Thursday, November 27, 2008

Summer birds Serrania de Ronda & Sierra de Grazalema 2008

A summer so far!

Our day tours continue to thrive with more and more visitors choosing to spend a day with us here in our home area. It has been particularly pleasing to see so many friends returning and some of you returning for the third or fourth time! I admire all of you for your courage in being able to spend a complete day with an off-the-wall nature nut like me. Thank you all for your support and encouraging remarks, it truly is an enormous pleasure and privilege to be able to share my time and local knowledge with you all.

It has been a fairly mixed set of fortunes for our local birds. All the warblers seem to have enjoyed a good breeding season and so too our raptors (one pair of Bonelli’s Eagle raised 2 chicks this year). However, the worrying trend of declining Egyptian Vulture continues to dominate birding conversations here and no clear evidence has emerged to support various views as to the reasons for this decline. Whether it is due to poisons used in Africa, both on wintering grounds and migration routes, or persecution and poisoning here, is still under debate. The rate of decline is alarming and certainly answers and solutions need to be agreed upon as a matter of urgency.

The economics of farming practises continues to have an affect upon certain species, some benefiting and others showing signs of a gradual decline. Most noticeable in our region is the poor returns for sheep and goat herders. The reduced level of hill and mountain grazing has led to, in certain areas, a slow decline in such species as Northern and Black-eared Wheatear, whilst increased ground cover has helped other species i.e. Spectacled and Dartford Warblers. The continuing increase in boundary fencing is also having an affect on the freedom of movement for grazing herds and again this has produced ‘enclosures’ of scrub which further reduces the amount of open and grazed habitats preferred by such species as Black Wheatear, Tawny Pipit, Black Redstart and Rock Thrush.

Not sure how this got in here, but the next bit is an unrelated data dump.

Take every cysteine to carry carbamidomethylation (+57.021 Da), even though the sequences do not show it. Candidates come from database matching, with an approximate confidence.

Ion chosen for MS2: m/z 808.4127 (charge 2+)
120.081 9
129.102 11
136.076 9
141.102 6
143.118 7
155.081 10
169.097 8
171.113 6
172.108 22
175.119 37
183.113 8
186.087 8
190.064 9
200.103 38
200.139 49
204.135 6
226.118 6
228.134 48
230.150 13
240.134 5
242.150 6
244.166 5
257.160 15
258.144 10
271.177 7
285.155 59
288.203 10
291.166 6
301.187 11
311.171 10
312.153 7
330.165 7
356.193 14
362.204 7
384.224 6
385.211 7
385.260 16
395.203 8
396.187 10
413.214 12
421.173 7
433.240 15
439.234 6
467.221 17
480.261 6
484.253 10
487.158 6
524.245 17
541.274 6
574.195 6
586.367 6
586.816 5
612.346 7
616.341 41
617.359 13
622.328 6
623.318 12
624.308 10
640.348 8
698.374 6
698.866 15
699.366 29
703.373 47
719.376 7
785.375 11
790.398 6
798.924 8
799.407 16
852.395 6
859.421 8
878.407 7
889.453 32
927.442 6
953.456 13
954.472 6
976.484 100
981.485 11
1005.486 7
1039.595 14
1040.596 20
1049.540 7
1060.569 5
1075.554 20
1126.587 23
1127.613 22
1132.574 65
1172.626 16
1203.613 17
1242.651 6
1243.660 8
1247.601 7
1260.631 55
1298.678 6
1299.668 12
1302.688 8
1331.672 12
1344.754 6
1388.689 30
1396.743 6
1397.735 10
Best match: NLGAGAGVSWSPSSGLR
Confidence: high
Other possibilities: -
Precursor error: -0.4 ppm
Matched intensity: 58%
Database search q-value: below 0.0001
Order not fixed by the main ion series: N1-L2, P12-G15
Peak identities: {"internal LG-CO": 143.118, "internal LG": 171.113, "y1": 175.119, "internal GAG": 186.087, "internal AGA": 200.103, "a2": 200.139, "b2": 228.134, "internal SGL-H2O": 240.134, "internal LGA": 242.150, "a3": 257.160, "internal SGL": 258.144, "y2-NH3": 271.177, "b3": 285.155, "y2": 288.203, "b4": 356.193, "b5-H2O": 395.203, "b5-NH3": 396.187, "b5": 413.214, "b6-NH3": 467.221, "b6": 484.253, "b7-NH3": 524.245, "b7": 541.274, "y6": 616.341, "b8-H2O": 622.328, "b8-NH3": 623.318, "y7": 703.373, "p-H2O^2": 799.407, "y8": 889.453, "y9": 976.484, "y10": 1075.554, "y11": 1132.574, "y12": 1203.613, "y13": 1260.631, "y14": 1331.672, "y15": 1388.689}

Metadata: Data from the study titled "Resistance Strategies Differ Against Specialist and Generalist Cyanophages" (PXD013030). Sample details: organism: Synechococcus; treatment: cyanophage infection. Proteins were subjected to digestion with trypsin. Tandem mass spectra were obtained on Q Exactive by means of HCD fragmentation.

On a more positive note it is now possible to add Azure-winged Magpie to our list of resident birds. At one site the birds have been observed at all times of the year and more recently both adult and juvenile birds recorded. It is great to have this addition to our growing list of birds; they are certainly colourful and great characters. Who knows, they might even attract the odd Great-spotted Cuckoo to stop and breed! It has been a good year for White-rumped Swift and I have found a couple of new sites for the species in the local area.

Autumn migration has already begun. Golden Oriole and Bee Eater are passing through and daily counts of Black Kite are on the increase. Night Heron, mostly juveniles, are now a regular feature along the Rio Guadiaro as too are Green Sandpiper. Barn Swallows and House Martins line themselves together on the overhead wires and juvenile Woodchat Shrikes can be seen passing through. Altitudinal dispersal is also evident with large numbers of Rock Sparrow flocking on recently harvested Wheat fields. It is also possible to now see Thekla Lark together with the more common Crested Lark at drinking areas along the Rio Guadiaro (a handy gathering for those who struggle to separate these closely related species).

No comments: